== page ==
Many of the state governments in the region understand this data challenge but still need to invest more. It is an area that they, the universities, and other partners should focus on. They must either do so individually or team up with other state governments in the region and the NBS to ensure that there is accurate data from their areas. Somebody needs to take the lead, and the two bodies that come to mind will be the NBS and the respective state governments.

Related to employment, a couple of the states in the region have invested in online job portals to help bridge specific gaps and link unemployed to potential employers. Over time, these platforms such as Rivjobs, Edojobs and similar ones to follow will help generate data that can help with job creation planning in the individual states or across the region.

It will be helpful to have an integrated and systematic way of collecting, sharing, and making data available for use. If this is available, an organization like PIND implementing a project requiring employment data will not need to spend extra money doing its own data collection. Instead, organizations can access such data easily and be faster in getting things done with their planned project and utilizing the funds on actual interventions rather than fresh data analysis. We certainly would have benefited from such when we were to start the youth employment pathways project that we implemented for the Ford Foundation, as we had to commission a fresh study and invest in data gathering to understand the environment.


How has PIND been able to use data to create jobs?

Data will let you know what is happening in the market. How many people are gainfully employed? How many are not? What kind of skills does the market require? What needs to happen? And what do you need to pay attention to? That is where it helps. It helps to plan and design interventions accurately so that they are relevant to the market space.

What PIND did was to undertake some specific studies and to talk to some employers to find out what they were looking out for, find out what some of the youths were looking out for. Most importantly, we needed to know what was required in the market place and to validate that, we were able to identify the three sectors we are paying attention to through the data collected. That led to the pilot of the project in Abia, Akwa-Ibom, and Rivers States to help the states address significant unemployment recorded in them. We are moving to Delta State now to start another one and Bayelsa may not be far off.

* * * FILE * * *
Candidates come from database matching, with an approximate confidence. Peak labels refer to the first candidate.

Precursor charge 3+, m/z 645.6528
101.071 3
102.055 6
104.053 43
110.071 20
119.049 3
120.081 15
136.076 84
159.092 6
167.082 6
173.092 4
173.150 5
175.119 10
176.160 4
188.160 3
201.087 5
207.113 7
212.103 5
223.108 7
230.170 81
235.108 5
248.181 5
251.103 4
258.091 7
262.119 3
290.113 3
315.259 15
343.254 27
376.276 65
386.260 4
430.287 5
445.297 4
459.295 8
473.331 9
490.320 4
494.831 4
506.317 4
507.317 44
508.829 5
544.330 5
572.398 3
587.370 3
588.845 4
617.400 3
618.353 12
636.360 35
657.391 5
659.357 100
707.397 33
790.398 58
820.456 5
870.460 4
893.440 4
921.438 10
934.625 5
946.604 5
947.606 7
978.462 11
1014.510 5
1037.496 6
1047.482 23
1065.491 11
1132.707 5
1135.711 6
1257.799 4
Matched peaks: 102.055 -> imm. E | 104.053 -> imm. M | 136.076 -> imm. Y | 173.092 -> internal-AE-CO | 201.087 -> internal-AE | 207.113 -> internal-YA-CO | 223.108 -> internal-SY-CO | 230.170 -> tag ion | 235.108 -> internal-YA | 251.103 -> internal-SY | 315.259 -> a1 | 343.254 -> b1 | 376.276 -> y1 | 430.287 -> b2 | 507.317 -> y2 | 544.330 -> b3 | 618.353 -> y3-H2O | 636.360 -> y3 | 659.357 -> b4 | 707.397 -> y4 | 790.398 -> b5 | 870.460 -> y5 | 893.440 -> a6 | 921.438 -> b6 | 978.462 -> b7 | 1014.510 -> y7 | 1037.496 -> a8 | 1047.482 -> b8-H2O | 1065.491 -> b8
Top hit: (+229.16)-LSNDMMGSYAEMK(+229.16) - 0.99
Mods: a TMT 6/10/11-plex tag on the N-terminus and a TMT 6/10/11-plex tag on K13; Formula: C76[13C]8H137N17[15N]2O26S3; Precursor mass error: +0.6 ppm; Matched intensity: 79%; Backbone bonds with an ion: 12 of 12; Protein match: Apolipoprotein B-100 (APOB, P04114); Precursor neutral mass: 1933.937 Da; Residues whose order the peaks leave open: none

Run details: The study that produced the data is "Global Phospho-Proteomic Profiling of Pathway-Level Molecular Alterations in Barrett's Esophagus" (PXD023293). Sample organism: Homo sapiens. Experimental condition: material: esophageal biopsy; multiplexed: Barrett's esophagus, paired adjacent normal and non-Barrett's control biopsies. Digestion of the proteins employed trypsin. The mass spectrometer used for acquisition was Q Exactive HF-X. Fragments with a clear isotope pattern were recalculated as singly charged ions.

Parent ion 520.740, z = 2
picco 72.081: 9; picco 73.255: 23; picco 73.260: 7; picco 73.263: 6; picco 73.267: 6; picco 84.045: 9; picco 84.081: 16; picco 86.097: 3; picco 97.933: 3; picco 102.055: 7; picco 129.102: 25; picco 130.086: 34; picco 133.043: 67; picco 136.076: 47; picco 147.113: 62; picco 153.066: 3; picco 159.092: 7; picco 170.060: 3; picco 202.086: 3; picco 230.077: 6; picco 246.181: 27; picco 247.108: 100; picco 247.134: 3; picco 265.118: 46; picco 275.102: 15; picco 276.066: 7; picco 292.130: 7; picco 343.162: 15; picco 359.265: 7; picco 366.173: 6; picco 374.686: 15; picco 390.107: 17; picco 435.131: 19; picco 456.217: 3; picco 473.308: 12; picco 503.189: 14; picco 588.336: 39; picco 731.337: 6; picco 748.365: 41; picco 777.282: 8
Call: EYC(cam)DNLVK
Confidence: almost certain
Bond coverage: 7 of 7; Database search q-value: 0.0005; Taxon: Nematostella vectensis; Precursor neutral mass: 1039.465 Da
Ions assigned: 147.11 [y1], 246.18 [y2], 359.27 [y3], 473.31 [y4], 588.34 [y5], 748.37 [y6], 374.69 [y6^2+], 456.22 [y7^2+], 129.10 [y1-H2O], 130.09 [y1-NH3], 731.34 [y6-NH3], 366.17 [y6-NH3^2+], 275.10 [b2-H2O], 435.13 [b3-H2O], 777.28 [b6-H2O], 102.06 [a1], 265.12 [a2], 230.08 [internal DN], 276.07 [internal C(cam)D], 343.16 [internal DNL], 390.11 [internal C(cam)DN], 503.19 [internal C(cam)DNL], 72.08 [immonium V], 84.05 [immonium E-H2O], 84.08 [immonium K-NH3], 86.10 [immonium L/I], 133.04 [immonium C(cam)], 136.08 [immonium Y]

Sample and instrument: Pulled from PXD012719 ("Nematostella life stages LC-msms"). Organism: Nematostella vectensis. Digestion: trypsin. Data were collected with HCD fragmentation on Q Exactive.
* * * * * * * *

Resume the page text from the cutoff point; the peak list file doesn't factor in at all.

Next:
You get to be data-driven because only data will help you to know your market target. You can use part of the research to form the educational institutions about some of what is required so that they can tailor their curriculum to be market relevant. We are partnering with institutions to develop a strong curriculum so that it is what the market needs that people are being trained in.


How has PIND been able to function and sustain its operations in the Niger Delta?

It’s about partnerships. No single institution or entity can address the problems of the Niger Delta. From Day One, PIND was focused on facilitating and fostering partnerships between people in the public, private and social sectors, ranging from governments to companies, including Small and Medium Enterprises (SMEs), to community-based organizations to agree on how best to address the economic and conflict challenges in the region.

The second way we have been able to achieve much progress is through evidence-led and data-driven approaches. Everything we do, we make sure there is data to inform it.

We went into the Niger Delta region to see how we could facilitate businesses of those who had the capacities required to excel to come in and help SMEs who were struggling because business is all market-driven and capitalist-based. If we see the value of the business and they have what it requires, we will be able to partner with them.

PIND does not go in and distort the market by doing things on its own and then struggle afterward to sustain results. We go in to support those market actors i.e. stakeholders who are already doing their businesses. PIND acts as matchmakers, where we bring the service providers and connect them with farmers. The service providers train and help the farmers to increase output and profit, and then PIND just monitors their progress.

The business entities still determine their own destiny, they still follow where the value is, they follow the natural way things are done. What PIND does is to do occasional interventions by funding training programs pitched by successful service providers who train the small business owners.